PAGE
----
This newly created, $20,000 award is the biggest for turtle conservation in the world and aims to recognize individuals who have made an outstanding contribution to the conservation of tortoises and freshwater turtles. The Turtle Conservancy is dedicated to protecting the most endangered turtles and tortoises and their habitats worldwide, according to is website.
Páez, who is a Professor in the Instituto de Biología at the Universidad de Antioquia in Colombia, was chosen as the recipient of the first Sabin Turtle Conservation Prize for her research and work to conserve Columbia’s endemic turtle species over the past 30 years. She plans to use her award to help support students at the Universidad de Antioquia conduct vital research to conserve Columbia’s turtles and tortoises.
Páez earned a Ph.D. in Biological Sciences from the College of Arts & Sciences. “Professora Vivian Paez was my first doctoral student here at Ohio University, and this international award is a major recognition for her work in conservation biology,” says Dr. Scott Moody, Associate Professor of Biological Sciences, who attended the award ceremony in New York.
At OHIO, Páez did her doctoral dissertation on “The Conservation and Nesting Ecology of the Endangered Yellow-spotted Amazonian River Turtle, Podocnemis unifilis.” Her project was a three-year field study of the threatened yellow-spotted river turtle in the remote Cahuinarí National Park in the Colombian Amazon. She and her husband, Brian Bock, protected nests and published on nesting ecology, sex determination, female movements, and methods for successfully transferring nests at risk from flooding.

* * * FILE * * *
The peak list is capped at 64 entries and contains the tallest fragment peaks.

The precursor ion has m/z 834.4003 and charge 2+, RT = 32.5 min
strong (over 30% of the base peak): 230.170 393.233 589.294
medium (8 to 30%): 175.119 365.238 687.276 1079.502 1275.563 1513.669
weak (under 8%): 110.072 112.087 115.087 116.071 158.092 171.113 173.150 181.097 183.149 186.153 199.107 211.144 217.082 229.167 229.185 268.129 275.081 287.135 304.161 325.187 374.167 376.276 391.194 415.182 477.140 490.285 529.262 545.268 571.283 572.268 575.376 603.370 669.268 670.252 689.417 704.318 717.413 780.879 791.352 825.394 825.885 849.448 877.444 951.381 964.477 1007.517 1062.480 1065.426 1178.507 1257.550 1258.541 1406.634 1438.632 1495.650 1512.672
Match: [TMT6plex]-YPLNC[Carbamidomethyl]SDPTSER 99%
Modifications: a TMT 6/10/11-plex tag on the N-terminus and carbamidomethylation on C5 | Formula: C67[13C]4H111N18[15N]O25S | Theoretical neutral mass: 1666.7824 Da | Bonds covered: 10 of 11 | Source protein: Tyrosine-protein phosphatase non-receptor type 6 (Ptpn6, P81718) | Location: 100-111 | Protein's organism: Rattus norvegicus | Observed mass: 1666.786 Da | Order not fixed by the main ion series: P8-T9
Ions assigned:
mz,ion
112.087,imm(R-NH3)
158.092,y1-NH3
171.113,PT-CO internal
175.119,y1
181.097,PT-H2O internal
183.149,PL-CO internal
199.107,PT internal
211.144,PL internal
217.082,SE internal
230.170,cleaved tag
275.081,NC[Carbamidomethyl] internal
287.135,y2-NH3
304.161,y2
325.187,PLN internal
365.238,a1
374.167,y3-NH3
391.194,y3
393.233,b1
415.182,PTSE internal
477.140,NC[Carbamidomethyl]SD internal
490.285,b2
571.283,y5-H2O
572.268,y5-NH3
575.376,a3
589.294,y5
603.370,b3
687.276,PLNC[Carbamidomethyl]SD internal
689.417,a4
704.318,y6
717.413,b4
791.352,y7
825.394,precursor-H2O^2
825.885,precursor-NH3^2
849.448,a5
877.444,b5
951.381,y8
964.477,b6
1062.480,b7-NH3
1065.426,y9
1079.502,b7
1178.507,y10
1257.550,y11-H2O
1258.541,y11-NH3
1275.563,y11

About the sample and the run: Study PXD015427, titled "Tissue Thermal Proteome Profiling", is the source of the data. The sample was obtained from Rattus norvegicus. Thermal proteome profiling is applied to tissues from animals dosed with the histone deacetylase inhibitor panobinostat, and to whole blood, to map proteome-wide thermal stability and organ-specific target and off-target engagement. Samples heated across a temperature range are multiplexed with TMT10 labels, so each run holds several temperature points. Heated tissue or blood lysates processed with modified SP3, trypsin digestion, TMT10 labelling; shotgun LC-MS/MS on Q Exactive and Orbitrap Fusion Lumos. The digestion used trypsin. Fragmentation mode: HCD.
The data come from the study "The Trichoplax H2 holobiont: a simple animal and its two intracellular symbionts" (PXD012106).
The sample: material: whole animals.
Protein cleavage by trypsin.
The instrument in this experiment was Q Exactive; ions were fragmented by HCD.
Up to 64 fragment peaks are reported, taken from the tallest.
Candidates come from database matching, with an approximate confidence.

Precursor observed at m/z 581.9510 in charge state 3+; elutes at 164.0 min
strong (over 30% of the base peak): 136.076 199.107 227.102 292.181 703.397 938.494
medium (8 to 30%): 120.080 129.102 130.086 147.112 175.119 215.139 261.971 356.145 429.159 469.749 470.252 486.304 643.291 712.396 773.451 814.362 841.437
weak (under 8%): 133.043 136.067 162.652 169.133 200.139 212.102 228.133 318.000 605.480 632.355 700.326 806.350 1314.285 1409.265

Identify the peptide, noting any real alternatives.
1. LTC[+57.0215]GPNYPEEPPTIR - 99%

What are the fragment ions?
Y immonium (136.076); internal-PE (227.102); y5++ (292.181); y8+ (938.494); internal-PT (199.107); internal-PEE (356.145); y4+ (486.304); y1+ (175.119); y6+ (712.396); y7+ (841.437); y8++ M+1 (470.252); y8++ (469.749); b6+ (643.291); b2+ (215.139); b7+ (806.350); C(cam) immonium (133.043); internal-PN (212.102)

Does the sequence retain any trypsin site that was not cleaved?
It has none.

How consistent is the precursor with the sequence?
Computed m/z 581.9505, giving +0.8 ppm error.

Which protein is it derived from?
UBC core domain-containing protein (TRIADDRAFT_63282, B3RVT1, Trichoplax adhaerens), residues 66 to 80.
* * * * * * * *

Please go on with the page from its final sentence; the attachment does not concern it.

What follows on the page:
Páez and Bock also conducted one of the first studies on the population genetics of any Colombian species of fauna, the results of which indicated that management practices for her study species in the park could be improved. Their recommendations are slowly gaining acceptance, according to the award sponsors: the Turtle Conservancy, the Andrew Sabin Family Foundation, and Conservation International.
The couple moved to Medellín, Colombia, in 1996. Páez’ fieldwork at the Universidad de Antioquia has focused primarily on two over-exploited freshwater turtle species in the Magdalena River drainage, the Colombian Slider turtle (Trachemys callirostris) and the highly endangered and endemic Magdalena River turtle (Podocnemis lewyana). To date, she has published 58 scientific articles and book chapters.
She also is President of the Associación Colombiana de Herpetología and spearheaded the development of a Strategic Plan for the Conservation of Colombian Tortoises and Freshwater Turtles. She took the lead in coordinating with more than 40 experts to produce the definitive work on biology and conservation of this diverse turtle fauna.
NBC Latino interviewed her for an article on “Latina Leaders: Dedicating her expertise to animal conservation.”
“These turtles only live in northern Colombia, and it worries me because they don’t have any protected area at all,” says Dr. Paez, who currently teaches at the Universidad de Antioquia in Medellin. “The land has been highly exploited by ranching and agriculture and hydroelectrics.”
In the last 10 years she’s been doing research in Colombia, Dr. Paez says she has finally learned what is needed to save them, and her $20,000 prize will help.
The accomplished scientist remembers when she was 21 and traveled abroad for the first time with a grant fellowship to study iguanas at the Smithsonian Tropical Research Institute in Panama. This is also where she met her husband, an expert in iguana research.
“The places I had to visit to take data were also used for turtles to nest, and basically it was love at first sight,” says Dr. Paez about the first time she laid eyes on her favorite research subject. “I realized they had many conservation issues, so I decided to spend the rest of my life trying to conserve them.”
Dr. Páez is also featured in The Tortoise, with a story about Columbia, A Land of Turtles and Turtle Biologists.